Official Number: 303204
Yard Number: 897
Gross Tonnage: 391
Breadth 28′ 1″
Built: Hall Russell Ltd Aberdeen
Oil Engine: 4SA 7cy 15″X20″, Mirlees Bickerton & Day
1961: Launched by Hall, Russell Ltd, Aberdeen (Yd. No.897) for Parbel-Smith Ltd, Aberdeen as ADMIRAL BURNETT (A574).
1963: Owned by Mannofield Fishing Co. Ltd, Aberdeen (A574)
1966: Owned by St Andrews Steam Fishing Co. Ltd, Hull.
1968: Renamed BOSTON LIGHTNING and registered at Fleetwood (FD14).
1977: To Lowestoft for Dagon Fishing Co. Ltd, Lowestoft as ST. LUKE LT132
18.05.1978: Hauling when tide swept the trawl under the ship and there was an explosion, presumed to be a mine. Vessel sank 160 miles east of the Tyne.
Note: Skipper Basil Bowler “We were fishing Dogger Bank when the watch called me out at 3am and said the chief engineer wanted me to haul as both auxiliary engines had broken down and would could not pump the air bottles up. We also had no lights.
Started to haul in the dark with main engine stopped. There was a light wind but conditions were a bit foggy .
The mate, Brian Salter, called out that we had a lot weight and was hooking the big jilson. I went out on bridge veranda to try and see what was happening. On taking the strain there was an explosion amidships with water shooting up in the air.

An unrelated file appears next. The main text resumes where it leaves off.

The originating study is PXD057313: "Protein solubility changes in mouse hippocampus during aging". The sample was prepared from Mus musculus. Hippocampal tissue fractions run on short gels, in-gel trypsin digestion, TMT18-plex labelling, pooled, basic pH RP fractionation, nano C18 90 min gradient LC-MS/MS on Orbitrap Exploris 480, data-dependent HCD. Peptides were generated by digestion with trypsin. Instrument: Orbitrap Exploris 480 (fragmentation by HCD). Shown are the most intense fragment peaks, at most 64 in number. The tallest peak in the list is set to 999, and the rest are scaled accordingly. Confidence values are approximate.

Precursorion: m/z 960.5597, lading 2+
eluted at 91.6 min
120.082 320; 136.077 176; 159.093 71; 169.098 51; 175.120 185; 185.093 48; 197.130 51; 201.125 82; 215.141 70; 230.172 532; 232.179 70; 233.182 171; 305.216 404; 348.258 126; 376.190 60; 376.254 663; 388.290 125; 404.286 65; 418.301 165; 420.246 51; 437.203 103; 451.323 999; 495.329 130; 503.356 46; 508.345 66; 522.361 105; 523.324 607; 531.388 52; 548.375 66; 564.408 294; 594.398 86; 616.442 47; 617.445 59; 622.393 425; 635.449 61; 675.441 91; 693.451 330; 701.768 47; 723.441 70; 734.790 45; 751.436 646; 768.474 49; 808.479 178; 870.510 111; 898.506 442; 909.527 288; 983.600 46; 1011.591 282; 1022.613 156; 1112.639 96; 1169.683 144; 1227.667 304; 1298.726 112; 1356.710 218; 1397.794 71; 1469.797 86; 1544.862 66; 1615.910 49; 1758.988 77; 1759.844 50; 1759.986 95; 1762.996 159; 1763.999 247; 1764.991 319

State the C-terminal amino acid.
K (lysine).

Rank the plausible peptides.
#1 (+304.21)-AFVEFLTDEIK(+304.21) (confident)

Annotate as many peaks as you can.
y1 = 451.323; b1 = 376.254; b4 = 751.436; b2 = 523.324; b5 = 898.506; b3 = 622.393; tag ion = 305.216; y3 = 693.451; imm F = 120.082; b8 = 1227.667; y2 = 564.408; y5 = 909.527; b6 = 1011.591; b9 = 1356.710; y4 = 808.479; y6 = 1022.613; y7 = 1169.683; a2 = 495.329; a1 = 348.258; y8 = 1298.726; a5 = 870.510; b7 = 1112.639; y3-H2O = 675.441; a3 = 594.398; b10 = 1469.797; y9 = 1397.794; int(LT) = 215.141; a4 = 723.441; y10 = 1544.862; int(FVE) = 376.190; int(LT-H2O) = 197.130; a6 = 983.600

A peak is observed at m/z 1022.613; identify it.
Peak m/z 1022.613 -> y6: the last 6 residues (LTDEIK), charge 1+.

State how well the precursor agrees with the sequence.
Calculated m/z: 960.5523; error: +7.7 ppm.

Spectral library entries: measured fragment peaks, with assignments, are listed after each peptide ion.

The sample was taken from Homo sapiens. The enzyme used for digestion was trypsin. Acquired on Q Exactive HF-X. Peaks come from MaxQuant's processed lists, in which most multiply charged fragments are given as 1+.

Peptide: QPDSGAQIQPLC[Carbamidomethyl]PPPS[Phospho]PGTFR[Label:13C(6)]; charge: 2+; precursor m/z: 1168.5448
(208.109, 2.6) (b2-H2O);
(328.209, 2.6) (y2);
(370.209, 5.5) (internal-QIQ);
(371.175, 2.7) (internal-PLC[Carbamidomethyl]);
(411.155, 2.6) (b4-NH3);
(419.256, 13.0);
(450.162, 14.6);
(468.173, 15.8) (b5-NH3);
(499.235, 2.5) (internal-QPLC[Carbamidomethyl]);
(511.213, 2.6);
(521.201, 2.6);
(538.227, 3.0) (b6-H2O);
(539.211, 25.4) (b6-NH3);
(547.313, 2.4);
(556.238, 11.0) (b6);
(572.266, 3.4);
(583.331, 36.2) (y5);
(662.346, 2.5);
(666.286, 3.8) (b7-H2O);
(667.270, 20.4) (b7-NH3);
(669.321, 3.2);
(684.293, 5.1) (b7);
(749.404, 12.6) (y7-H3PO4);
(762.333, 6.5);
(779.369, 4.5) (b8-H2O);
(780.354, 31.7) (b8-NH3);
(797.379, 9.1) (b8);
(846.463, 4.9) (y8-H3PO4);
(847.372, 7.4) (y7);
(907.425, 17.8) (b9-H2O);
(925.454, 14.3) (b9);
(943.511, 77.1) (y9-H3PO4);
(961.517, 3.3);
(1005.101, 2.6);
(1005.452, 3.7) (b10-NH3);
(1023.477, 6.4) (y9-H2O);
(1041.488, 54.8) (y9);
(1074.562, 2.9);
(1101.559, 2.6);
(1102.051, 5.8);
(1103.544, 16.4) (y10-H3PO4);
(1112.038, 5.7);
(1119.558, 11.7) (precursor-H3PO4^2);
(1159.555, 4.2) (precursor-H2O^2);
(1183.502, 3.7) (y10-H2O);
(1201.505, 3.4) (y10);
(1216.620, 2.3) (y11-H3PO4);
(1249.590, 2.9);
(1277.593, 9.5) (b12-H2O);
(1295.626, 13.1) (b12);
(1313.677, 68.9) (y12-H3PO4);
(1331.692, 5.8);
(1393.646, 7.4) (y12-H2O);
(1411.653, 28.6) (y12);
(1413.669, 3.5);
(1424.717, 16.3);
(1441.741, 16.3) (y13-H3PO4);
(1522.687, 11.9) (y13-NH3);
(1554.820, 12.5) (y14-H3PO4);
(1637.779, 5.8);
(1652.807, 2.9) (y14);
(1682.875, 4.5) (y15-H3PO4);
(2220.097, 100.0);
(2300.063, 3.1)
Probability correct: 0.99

I ran into wheelhouse to find a right mess, radars, sounders all hanging from there mountings. Going down to engine room I met the second engineer, Ernie Wright, who told me he was hit with the blast and water was pouring in engine room. I got a Mayday call out and launched life rafts ready in case we had to abandon ship.
Water filled the engine room and started to fill crews accommodation. With no power and no pumps there was nothing we could do as she was settling stern first with her bow lifting out of water.
The crew got in life raft, all OK apart from two who had leg injuries, they were at winch when she went up. Then we sadly watched as she disappeared.
We were first spotted by a German yacht who came along side out of the fog. Then transferred to Gulf Fleet 11 rig boat and then to the Sunderland lifeboat who had a couple of cases Newcastle Brown Ales for the lads, bless there hearts.”
Note: Chief Engineer on deck watching the haul when the explosion occurred. When he got down the engine room every engine room plate had been lifted off its stringers and scattered around like confetti and there was water roaring in. He was of the opinion that if he hadn’t have gone on deck to watch the lads hauling he would probably have been killed by flying debris, if the blast hadn’t got him. He reckoned that there must have been a mine or some other ordnance in the trawl which detonated when it hit the bottom of the ship.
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16/09/2016: Page re-published due to site problems.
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